I’M JUST CURIOUS: Worries to colors
by Debbie Walker
Two women, Mary and Sue met on the sidewalk and started chatting. Mary is pretty well settled in her life; Sue is in the middle of a lot of life changes and is in fact, troubled. She decided to share some of her confusion with Mary. After talking for a while Mary told Sue, “I know just what you need to do, it’s helped me in the past”.
So Mary gives Sue an address of a woman she had met with on several occasions in the past. Mary explained that this lady lives on the corner of a well-established street and some of her neighbors are not very happy with her. They call her Mrs. Flowers because her landscaping is “over-run”, in their opinion, with flowers growing everywhere.
Mary said there was no need to call first, in fact, she didn’t know if Mrs. Flowers even had a phone. Just knock on her door with a plant in your hand and introduce yourself. She will welcome you inside with a wave of her hand.
She thought this was all rather strange. She was to go to this woman’s house, not even knowing her real name and just knock. Well, Mary did assure her she would be welcome.
The next day Sue went to a local nursery and bought a little flowering plant. She followed Mary’s directions to the house; she found it with no problem at all. The description of Mrs. Flowers was understated as Sue tried to take in all the different colors.
Sue took her time walking to the door, taking in all the sites and fragrances. She reached the door and tapped gently. In just a few seconds the door came open and she was greeted by Mrs. Flowers, a much older lady. She welcomed Sue into her home and put the flowers on the table. It was a smaller cottage type home and decorated with: you guessed it: Flowers.
As they walked to the living room Sue tried to take in all the sites inside this wonderful cozy home where she immediately felt at ease. Mrs. Flowers said, “Come on in, find a comfortable spot to sit and we’ll chat. Tell me what’s on your mind today”.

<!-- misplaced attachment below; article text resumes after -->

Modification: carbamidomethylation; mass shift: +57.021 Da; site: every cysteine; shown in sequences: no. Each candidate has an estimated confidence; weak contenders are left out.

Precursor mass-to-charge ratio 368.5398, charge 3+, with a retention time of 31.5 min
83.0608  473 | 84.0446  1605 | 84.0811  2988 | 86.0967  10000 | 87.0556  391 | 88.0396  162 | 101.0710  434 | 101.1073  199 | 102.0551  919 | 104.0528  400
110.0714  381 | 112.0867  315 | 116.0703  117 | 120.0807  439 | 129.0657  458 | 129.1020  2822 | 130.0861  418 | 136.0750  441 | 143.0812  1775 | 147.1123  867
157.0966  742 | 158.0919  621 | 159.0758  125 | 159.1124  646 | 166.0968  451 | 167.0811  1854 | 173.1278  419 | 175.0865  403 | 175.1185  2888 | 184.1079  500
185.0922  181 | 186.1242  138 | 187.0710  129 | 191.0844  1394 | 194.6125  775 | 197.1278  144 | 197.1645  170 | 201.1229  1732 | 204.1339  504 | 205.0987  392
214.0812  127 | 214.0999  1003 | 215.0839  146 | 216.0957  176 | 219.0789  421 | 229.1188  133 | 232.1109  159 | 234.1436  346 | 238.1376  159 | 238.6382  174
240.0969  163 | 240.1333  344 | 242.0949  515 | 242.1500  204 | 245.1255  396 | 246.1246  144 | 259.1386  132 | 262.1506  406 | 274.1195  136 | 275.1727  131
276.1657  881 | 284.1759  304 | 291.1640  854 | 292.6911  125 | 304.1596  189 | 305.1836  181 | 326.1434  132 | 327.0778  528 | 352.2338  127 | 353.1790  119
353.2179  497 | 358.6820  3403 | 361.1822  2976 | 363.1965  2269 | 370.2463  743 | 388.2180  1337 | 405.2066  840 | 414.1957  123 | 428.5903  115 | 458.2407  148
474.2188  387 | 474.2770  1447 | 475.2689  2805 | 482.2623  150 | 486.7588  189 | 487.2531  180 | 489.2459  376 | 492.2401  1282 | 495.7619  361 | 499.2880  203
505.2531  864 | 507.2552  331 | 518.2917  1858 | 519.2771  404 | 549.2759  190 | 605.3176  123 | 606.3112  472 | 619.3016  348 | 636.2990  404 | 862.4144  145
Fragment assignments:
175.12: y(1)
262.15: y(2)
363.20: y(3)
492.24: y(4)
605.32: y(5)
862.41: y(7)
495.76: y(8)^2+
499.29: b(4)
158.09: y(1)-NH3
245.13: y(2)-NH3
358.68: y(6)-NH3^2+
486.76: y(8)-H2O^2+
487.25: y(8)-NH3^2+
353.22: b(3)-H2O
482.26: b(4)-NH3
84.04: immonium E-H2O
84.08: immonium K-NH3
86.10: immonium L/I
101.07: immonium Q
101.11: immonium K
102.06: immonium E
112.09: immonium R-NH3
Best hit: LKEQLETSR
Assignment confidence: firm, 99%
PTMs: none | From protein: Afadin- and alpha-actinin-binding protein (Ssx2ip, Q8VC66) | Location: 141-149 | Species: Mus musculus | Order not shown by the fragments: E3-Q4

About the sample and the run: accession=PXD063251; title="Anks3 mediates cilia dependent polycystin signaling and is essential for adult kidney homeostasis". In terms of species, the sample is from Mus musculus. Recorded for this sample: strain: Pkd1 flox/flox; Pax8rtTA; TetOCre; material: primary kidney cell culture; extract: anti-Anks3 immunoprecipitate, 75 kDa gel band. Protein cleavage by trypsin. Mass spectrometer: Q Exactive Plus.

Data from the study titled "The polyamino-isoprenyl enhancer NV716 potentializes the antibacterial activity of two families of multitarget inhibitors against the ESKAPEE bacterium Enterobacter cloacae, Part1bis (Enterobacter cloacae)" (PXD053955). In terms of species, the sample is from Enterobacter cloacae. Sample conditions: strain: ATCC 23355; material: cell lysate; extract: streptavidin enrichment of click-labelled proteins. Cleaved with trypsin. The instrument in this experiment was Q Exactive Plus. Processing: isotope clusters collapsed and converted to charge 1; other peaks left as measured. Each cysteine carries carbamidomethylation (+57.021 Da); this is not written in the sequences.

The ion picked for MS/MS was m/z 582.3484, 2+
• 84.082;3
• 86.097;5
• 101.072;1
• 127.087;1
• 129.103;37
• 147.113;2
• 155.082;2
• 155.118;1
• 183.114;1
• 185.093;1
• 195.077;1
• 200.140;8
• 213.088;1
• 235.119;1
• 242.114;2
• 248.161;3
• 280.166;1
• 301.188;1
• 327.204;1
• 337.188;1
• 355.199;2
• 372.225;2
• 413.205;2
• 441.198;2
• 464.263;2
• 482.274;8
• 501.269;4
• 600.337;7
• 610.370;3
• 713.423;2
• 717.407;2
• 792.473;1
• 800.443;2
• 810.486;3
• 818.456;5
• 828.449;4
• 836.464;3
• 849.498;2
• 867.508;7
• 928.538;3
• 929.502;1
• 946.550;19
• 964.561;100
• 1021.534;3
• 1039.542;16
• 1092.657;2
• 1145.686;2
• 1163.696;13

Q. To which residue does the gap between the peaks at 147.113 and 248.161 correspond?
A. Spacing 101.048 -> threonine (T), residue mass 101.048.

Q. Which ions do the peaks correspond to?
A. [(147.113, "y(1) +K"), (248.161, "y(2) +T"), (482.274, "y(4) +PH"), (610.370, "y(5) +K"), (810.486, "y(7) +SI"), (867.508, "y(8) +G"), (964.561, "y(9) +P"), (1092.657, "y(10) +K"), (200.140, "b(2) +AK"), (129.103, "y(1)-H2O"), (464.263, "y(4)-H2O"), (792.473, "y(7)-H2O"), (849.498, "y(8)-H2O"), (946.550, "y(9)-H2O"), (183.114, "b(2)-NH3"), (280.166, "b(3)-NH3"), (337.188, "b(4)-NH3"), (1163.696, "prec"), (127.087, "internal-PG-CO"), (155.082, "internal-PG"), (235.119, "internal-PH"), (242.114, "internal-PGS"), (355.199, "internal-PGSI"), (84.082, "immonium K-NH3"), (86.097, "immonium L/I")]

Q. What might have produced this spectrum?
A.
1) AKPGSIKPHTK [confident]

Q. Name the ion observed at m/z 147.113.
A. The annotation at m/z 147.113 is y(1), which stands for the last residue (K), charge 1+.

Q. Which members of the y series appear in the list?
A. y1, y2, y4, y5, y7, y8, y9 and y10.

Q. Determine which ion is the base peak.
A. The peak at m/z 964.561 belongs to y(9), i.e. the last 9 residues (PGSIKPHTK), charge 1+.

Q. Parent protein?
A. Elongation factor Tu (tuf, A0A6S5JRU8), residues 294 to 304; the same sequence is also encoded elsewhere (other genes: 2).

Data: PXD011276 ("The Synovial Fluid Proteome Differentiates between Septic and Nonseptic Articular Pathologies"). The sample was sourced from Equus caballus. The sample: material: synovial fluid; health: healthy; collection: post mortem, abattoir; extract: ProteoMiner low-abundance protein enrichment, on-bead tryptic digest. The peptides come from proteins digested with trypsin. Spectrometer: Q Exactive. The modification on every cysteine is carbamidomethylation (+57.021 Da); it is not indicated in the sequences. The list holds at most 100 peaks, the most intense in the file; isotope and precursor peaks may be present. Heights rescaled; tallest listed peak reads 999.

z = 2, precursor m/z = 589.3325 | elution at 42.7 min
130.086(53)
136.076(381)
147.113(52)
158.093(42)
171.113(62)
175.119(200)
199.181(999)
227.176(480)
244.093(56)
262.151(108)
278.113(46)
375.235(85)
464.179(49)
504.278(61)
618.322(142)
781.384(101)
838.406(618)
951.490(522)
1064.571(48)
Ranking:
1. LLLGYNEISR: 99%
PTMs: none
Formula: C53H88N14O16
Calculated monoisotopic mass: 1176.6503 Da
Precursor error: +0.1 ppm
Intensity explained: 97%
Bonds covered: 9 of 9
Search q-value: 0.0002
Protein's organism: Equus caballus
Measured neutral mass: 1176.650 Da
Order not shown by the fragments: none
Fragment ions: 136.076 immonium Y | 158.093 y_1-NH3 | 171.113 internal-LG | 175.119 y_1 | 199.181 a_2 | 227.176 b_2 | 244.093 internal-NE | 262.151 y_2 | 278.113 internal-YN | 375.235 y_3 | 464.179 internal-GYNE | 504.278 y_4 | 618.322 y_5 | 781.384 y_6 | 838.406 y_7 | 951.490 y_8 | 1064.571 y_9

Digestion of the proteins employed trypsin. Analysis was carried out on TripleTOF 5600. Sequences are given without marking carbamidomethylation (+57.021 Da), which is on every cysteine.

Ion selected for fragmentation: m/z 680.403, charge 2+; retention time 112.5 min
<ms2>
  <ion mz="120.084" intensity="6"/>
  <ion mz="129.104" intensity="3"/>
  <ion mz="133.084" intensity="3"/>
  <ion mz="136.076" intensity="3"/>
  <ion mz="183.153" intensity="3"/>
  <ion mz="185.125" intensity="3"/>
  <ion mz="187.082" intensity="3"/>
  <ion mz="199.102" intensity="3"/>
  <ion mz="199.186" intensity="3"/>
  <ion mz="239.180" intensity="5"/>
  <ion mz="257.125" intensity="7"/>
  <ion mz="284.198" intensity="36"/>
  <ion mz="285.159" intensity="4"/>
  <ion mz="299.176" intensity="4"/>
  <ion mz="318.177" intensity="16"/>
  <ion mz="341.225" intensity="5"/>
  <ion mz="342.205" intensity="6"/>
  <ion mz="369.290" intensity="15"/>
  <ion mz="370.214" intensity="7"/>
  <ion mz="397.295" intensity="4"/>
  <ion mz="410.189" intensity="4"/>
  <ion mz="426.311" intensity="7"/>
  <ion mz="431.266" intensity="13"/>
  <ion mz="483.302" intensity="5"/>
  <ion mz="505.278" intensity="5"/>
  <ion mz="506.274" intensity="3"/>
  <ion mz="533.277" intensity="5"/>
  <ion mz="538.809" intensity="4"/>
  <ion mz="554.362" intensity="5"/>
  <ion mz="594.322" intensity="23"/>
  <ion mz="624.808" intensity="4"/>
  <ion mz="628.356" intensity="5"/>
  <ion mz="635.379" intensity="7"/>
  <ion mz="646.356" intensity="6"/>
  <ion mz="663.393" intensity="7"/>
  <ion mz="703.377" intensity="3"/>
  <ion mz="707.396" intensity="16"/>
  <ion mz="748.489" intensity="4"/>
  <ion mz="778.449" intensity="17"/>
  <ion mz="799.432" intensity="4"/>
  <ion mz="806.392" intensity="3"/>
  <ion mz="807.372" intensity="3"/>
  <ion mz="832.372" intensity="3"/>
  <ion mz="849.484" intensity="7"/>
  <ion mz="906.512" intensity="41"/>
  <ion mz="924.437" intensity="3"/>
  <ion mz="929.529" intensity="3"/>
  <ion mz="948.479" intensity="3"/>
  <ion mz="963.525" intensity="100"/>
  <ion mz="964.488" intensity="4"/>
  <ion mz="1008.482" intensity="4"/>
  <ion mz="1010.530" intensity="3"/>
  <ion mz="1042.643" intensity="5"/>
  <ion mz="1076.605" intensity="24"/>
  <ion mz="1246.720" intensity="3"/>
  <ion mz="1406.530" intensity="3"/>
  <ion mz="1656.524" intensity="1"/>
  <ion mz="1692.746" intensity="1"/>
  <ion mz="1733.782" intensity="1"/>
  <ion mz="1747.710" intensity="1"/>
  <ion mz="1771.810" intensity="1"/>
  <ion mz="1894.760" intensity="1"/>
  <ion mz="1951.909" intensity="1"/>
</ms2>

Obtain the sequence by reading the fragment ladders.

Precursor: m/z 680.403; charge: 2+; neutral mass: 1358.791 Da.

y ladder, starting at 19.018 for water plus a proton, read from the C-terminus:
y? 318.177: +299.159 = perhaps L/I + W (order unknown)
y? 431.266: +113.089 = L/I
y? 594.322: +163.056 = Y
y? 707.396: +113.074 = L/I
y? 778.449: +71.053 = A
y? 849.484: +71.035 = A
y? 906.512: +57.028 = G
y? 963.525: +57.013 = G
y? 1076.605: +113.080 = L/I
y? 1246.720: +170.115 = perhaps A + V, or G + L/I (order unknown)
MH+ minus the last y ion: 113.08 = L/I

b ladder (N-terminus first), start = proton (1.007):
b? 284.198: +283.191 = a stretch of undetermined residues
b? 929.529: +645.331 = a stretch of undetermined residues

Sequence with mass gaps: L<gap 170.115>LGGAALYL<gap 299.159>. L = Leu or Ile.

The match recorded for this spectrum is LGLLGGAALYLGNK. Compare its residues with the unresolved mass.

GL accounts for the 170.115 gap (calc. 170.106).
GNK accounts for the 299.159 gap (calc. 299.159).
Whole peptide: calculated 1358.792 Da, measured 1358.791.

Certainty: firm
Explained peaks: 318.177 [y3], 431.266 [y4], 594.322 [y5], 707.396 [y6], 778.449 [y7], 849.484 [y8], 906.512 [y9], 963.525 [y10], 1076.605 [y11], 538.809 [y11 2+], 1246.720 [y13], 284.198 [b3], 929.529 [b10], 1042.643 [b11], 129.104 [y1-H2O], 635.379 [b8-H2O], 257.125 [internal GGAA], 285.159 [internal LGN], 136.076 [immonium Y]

Sue described to Mrs. Flowers how she was going through all these changes in her life. She was recently divorced after a 40 yar marriage, her children were grown and scattered across the country, and she has just taken on a new job. She said , “I am feeling overwhelmed”.
They discussed her problems and at some point, Mrs. Flowers was referring to Sue’s problems, as opportunities. She explained that all of what Sue saw as problems, she saw them as opportunities to learn and grow with fewer limitations.
The divorce would allow her to concentrate on herself and things she might want to change. Sue had said she hated grocery shopping anymore. She found it difficult because she knew what her kids and husband would want for meals, but she had no idea what to buy for herself. It felt lonely. Mrs. Flowers explained that it was a wonderful opportunity to try new foods.
Her home felt lonely. Mrs. Flowers suggested Sue might try her hand at redecorating and please herself with her choices. At that point Sue looked around and realized she had already thought of a couple of things Mrs. Flowers had done here that she might like to try at her own home.
Sue’s new job was an opportunity to meet new people and to use her skills of running her home to operating a business. Some of the skills needed for this job were very similar to a schedule to run a business with.
Their chat had done wonders for Sue, she no longer felt overwhelmed and in fact she had things running through her mind that she was looking forward to doing with her new opportunities.
On their way to the door Mrs. Flower’s picked up the new plant Sue had brought, and her little shovel and they walked out into the yard. Mrs. Flowers dug the hole necessary for the plant. She told Sue, “Your flower represents the problems you came here with. Now they represent worries changed to colors.
As Sue looked over the yard, she realized at one time all these colors had been someone else’s worries. She walked out the driveway knowing that one thing she wanted to do was start her own flower garden.
Problems can be opportunities.
Worries can become colors
It’s all in how you look at things.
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